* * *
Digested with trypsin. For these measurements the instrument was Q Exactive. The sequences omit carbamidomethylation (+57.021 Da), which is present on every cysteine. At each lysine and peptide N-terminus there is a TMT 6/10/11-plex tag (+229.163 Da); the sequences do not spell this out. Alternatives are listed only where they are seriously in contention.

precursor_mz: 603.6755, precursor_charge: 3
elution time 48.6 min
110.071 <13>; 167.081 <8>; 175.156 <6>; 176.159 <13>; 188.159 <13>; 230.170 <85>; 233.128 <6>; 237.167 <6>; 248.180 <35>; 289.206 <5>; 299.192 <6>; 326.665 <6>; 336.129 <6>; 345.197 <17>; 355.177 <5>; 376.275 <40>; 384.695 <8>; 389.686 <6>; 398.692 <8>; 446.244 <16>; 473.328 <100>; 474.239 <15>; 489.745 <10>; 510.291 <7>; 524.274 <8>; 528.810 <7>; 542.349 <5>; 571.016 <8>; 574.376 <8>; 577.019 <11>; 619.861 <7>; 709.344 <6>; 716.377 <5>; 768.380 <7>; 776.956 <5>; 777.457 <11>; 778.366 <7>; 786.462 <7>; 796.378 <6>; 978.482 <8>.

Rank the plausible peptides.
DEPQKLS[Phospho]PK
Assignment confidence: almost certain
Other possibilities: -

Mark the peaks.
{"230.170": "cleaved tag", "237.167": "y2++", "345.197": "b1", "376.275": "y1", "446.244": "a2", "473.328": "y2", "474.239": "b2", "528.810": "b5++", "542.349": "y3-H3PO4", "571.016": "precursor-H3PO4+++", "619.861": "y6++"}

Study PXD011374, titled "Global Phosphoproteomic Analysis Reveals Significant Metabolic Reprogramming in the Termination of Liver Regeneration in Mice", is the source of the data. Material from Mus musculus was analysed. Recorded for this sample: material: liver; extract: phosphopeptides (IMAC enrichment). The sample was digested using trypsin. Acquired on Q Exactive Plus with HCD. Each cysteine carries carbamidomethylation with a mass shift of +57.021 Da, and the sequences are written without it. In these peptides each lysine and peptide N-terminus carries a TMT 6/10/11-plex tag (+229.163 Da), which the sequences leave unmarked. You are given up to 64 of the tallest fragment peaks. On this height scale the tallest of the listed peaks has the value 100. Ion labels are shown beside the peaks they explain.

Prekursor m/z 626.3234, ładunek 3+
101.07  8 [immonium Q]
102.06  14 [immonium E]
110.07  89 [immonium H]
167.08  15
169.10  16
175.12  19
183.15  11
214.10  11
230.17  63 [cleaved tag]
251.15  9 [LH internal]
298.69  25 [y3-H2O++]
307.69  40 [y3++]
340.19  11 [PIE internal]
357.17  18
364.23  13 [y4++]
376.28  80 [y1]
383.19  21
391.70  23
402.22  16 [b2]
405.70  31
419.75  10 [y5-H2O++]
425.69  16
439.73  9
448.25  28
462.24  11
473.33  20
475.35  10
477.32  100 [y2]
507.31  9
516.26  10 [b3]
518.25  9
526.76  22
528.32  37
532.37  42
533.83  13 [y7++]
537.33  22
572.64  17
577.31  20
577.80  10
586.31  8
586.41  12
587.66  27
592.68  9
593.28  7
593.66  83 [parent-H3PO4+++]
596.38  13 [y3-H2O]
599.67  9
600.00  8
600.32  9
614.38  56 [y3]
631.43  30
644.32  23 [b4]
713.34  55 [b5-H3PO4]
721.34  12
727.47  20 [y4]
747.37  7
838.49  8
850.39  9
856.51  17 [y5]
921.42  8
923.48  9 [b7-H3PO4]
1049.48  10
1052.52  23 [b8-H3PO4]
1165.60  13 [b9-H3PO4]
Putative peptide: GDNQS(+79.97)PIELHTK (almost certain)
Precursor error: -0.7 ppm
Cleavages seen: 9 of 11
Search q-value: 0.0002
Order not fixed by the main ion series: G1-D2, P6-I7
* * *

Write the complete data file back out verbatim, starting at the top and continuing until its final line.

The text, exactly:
Digested with trypsin. For these measurements the instrument was Q Exactive. The sequences omit carbamidomethylation (+57.021 Da), which is present on every cysteine. At each lysine and peptide N-terminus there is a TMT 6/10/11-plex tag (+229.163 Da); the sequences do not spell this out. Alternatives are listed only where they are seriously in contention.

precursor_mz: 603.6755, precursor_charge: 3
elution time 48.6 min
110.071 <13>; 167.081 <8>; 175.156 <6>; 176.159 <13>; 188.159 <13>; 230.170 <85>; 233.128 <6>; 237.167 <6>; 248.180 <35>; 289.206 <5>; 299.192 <6>; 326.665 <6>; 336.129 <6>; 345.197 <17>; 355.177 <5>; 376.275 <40>; 384.695 <8>; 389.686 <6>; 398.692 <8>; 446.244 <16>; 473.328 <100>; 474.239 <15>; 489.745 <10>; 510.291 <7>; 524.274 <8>; 528.810 <7>; 542.349 <5>; 571.016 <8>; 574.376 <8>; 577.019 <11>; 619.861 <7>; 709.344 <6>; 716.377 <5>; 768.380 <7>; 776.956 <5>; 777.457 <11>; 778.366 <7>; 786.462 <7>; 796.378 <6>; 978.482 <8>.

Rank the plausible peptides.
DEPQKLS[Phospho]PK
Assignment confidence: almost certain
Other possibilities: -

Mark the peaks.
{"230.170": "cleaved tag", "237.167": "y2++", "345.197": "b1", "376.275": "y1", "446.244": "a2", "473.328": "y2", "474.239": "b2", "528.810": "b5++", "542.349": "y3-H3PO4", "571.016": "precursor-H3PO4+++", "619.861": "y6++"}

Study PXD011374, titled "Global Phosphoproteomic Analysis Reveals Significant Metabolic Reprogramming in the Termination of Liver Regeneration in Mice", is the source of the data. Material from Mus musculus was analysed. Recorded for this sample: material: liver; extract: phosphopeptides (IMAC enrichment). The sample was digested using trypsin. Acquired on Q Exactive Plus with HCD. Each cysteine carries carbamidomethylation with a mass shift of +57.021 Da, and the sequences are written without it. In these peptides each lysine and peptide N-terminus carries a TMT 6/10/11-plex tag (+229.163 Da), which the sequences leave unmarked. You are given up to 64 of the tallest fragment peaks. On this height scale the tallest of the listed peaks has the value 100. Ion labels are shown beside the peaks they explain.

Prekursor m/z 626.3234, ładunek 3+
101.07  8 [immonium Q]
102.06  14 [immonium E]
110.07  89 [immonium H]
167.08  15
169.10  16
175.12  19
183.15  11
214.10  11
230.17  63 [cleaved tag]
251.15  9 [LH internal]
298.69  25 [y3-H2O++]
307.69  40 [y3++]
340.19  11 [PIE internal]
357.17  18
364.23  13 [y4++]
376.28  80 [y1]
383.19  21
391.70  23
402.22  16 [b2]
405.70  31
419.75  10 [y5-H2O++]
425.69  16
439.73  9
448.25  28
462.24  11
473.33  20
475.35  10
477.32  100 [y2]
507.31  9
516.26  10 [b3]
518.25  9
526.76  22
528.32  37
532.37  42
533.83  13 [y7++]
537.33  22
572.64  17
577.31  20
577.80  10
586.31  8
586.41  12
587.66  27
592.68  9
593.28  7
593.66  83 [parent-H3PO4+++]
596.38  13 [y3-H2O]
599.67  9
600.00  8
600.32  9
614.38  56 [y3]
631.43  30
644.32  23 [b4]
713.34  55 [b5-H3PO4]
721.34  12
727.47  20 [y4]
747.37  7
838.49  8
850.39  9
856.51  17 [y5]
921.42  8
923.48  9 [b7-H3PO4]
1049.48  10
1052.52  23 [b8-H3PO4]
1165.60  13 [b9-H3PO4]
Putative peptide: GDNQS(+79.97)PIELHTK (almost certain)
Precursor error: -0.7 ppm
Cleavages seen: 9 of 11
Search q-value: 0.0002
Order not fixed by the main ion series: G1-D2, P6-I7